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Surg Endosc. 2005 Jul;19(7):967-73. Epub 2005 May 12.

Ten-year trend in the national volume of bile duct injuries requiring operative repair.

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  • 1Division of General Surgery, Department of Surgery, Oregon Health and Science University, 3181 SW Sam Jackson Park Road, L223A, Portland, OR, USA.



The objectives of this study were to determine the national proportions and mortality rate for bile duct injuries resulting from laparoscopic cholecystectomy (LC) that required operative reconstruction for repair over a 10-year period and to investigate the major factors associated with the mortality rate in this group of patients.


Using the Nationwide Inpatient Sample (NIS) of >7 million patient records per year, we extracted and analyzed data for LC during the years 1990-2000. Procedures that involved biliary reconstructions performed as part of another primary procedure were excluded. Using the Statistical Package for the Social Sciences (SPSS), we used procedure-specific codes that enabled us to calculate national estimates for LC for the time period under review. We then calculated biliary reconstruction procedures that occurred after LC for this cohort of patients. Finally, we analyzed in-hospital mortality, as well as the patient, institutional, and outcome characteristics associated with biliary reconstructions.


The percentage of cholecystectomies performed laparoscopically has increased over the years for which data are available (from 52% in 1991 to 75% in 2000). Despite this increase, the mortality rate for this group of patients has remained consistently low over the study period (mean, 0.45%; range 0.33-0.58%). Within this group of patients, the average rate of bile duct injuries requiring operative repair was 0.15% for the years under study. The reconstruction rates ranged from 0.25% in 1992 to 0.09% in 1999. For 2000, the most recent year for which data are available, biliary reconstruction was performed in 0.10% of all patients who underwent LC. The average mortality rate for patients undergoing biliary reconstruction for the years 1991 to 2000 was 4.5%. After multivariate analysis, age, African American ethnicity, type of admission, source of admission, and hospital location, and teaching status were all found to correlate significantly with death after-biliary reconstruction.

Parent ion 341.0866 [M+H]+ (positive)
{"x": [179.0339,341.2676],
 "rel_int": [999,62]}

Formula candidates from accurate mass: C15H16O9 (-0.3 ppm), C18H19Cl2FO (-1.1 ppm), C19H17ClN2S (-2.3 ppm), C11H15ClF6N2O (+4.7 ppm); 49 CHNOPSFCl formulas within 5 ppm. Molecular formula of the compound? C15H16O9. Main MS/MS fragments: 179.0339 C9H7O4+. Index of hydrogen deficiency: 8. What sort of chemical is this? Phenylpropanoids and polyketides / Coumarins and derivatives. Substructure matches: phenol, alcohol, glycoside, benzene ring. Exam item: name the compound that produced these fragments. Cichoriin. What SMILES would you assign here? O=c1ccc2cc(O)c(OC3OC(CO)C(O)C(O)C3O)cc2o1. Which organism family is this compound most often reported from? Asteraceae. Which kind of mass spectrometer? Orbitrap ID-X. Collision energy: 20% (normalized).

These data show an increase in the percentage of cholecystectomies performed laparoscopically over the years under study and an associated low mortality rate. In contrast, although the number of bile duct injuries appears to be decreasing, these procedures continue to be associated with a significant mortality rate.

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